Well, of course. As is obvious to any observer, Mexico’s leadership wields little domestic political capital—and much less international political capital. Governor Abbott’s recognition of this, and his willingness to use the power of his office to coerce Mexican security cooperation should be celebrated. Six years on from an unrealized 2016 deal to enhance enforcement south of the Rio Grande, Abbott’s pressure is forcing his counterparts to follow through on their previous commitments. The revitalized deals include increased Mexican vehicle patrols, raises in law-enforcement salaries, and scholarships for the children of Mexican police officers. A separate agreement with Nuevo Leon also includes the institution of a new border checkpoint just west of Laredo, Texas.

But the Biden administration’s toothless obfuscation and Mexico’s limp protests aren’t Governor Abbott’s chief roadblocks. As should be expected, the Texas business lobby has put up the fiercest fight.

The Texas International Produce Association’s president, an advocate of both open-border trade practices and agricultural serfdom, issued a statement upbraiding the governor: “This is destroying our business and the reputation of Texas. I foresee companies making plans to move their business to New Mexico and Arizona.”

Cut off from the most profitable drugs that routinely cross America’s southern border—cheap labor and cheap goods—business interests were always going to line up on the side of continued chaos. Faced with the prospect of security, Texas businesses would rather relocate their operations to adequately anarchic regions of the southwest border. Noted.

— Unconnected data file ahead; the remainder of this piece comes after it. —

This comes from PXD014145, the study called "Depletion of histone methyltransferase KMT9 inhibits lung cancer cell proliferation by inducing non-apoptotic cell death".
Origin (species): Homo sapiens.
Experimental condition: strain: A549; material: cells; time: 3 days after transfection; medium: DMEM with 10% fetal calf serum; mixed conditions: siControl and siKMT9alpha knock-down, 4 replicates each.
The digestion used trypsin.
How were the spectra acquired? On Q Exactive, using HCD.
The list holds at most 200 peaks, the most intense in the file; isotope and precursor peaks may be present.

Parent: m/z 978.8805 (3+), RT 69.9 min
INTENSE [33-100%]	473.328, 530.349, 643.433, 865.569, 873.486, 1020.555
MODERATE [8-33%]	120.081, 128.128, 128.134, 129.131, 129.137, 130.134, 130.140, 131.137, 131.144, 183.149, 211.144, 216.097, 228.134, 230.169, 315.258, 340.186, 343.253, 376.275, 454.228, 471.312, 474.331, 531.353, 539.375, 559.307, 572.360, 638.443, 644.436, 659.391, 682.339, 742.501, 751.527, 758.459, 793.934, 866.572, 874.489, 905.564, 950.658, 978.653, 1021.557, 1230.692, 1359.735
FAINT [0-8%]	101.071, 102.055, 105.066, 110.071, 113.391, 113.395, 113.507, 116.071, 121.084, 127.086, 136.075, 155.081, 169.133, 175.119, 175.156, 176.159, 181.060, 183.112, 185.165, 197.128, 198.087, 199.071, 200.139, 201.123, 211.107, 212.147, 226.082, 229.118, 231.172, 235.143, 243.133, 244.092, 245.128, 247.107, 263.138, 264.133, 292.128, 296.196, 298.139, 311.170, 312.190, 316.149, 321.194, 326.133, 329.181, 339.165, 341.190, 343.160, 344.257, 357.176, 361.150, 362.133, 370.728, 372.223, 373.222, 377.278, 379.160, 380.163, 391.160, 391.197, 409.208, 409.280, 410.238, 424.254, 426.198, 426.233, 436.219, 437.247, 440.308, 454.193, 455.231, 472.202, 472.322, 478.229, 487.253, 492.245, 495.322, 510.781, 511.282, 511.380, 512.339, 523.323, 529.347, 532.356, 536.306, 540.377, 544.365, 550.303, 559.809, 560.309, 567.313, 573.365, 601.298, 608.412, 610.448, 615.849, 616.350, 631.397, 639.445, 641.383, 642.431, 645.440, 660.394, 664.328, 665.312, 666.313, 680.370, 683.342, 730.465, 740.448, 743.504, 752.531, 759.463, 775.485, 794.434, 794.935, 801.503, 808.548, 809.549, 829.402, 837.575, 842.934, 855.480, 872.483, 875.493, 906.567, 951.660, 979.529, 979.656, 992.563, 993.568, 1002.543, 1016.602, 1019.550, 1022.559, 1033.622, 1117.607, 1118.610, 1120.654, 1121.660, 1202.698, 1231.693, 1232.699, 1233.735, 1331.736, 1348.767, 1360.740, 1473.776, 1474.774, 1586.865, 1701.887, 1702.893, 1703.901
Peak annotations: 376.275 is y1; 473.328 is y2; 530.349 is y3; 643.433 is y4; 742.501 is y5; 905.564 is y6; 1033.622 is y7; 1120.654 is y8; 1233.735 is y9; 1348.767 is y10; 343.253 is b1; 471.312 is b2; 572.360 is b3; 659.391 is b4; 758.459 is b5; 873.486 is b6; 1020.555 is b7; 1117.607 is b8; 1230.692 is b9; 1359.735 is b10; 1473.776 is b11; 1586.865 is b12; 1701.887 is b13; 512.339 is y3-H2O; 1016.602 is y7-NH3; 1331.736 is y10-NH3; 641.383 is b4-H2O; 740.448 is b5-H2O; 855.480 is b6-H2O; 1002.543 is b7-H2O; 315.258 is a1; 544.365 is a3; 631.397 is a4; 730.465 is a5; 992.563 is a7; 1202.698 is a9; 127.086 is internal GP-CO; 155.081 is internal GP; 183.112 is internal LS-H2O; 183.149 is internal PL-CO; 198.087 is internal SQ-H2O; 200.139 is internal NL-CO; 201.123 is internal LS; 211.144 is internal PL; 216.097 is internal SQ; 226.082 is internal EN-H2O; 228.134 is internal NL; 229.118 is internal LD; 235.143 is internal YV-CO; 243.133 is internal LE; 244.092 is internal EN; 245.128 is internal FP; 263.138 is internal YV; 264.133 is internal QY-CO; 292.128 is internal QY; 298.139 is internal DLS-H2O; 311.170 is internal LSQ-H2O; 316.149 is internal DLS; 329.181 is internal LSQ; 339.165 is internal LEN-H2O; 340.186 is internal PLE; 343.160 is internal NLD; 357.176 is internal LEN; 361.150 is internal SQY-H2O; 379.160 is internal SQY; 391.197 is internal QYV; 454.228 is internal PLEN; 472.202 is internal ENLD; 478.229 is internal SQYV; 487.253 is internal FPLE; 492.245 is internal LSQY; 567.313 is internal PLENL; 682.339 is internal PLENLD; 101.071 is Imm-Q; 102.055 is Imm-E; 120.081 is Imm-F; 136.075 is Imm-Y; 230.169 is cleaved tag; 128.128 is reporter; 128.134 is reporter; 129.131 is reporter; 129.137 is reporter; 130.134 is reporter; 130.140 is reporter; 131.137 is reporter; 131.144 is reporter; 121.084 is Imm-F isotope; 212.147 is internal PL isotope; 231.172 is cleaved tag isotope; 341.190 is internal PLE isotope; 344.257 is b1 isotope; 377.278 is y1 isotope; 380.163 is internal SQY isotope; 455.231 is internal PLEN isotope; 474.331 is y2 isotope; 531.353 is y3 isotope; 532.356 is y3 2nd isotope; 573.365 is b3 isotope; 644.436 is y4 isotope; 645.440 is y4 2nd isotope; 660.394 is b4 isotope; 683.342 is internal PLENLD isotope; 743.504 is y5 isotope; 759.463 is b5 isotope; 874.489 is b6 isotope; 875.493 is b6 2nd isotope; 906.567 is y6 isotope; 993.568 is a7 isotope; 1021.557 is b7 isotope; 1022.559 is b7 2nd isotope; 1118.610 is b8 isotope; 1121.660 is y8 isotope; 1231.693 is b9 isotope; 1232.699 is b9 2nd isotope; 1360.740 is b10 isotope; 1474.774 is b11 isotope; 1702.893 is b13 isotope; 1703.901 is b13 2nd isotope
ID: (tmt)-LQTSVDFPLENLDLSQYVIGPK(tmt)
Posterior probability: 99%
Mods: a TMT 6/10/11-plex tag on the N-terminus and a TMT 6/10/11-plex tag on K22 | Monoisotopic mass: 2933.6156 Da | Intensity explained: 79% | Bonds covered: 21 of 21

They quickly found support with perennial candidate Beto O’Rourke, who provided a full-throated defense of indentured servitude. Speaking at a sparsely attended press conference at the Bridge of the Americas in El Paso he bleated that Governor Abbott had “hurt the people of Texas” and “especially the people of the border.” Truly rhetoric to stir the hearts of men (and donors).

Governor Abbott, to his credit, has remained steadfast amid the criticism and even left the door open to further, expanded inspection orders if his Mexican counterparts refuse to follow through on their commitments. For this unexpected display of leadership and rare tussle with the all-powerful business interests in Texas, the governor deserves the support and gratitude of conservatives. He’s proving that states can fight back against border lawlessness and win, even in the face of international political and business interests. It just takes backbone and a conservative willing to exercise available powers. Let’s hope the governor has more up his sleeve.

about the author

Collin Pruett works for Arsenal Media Group and is a former operations associate at The American Conservative.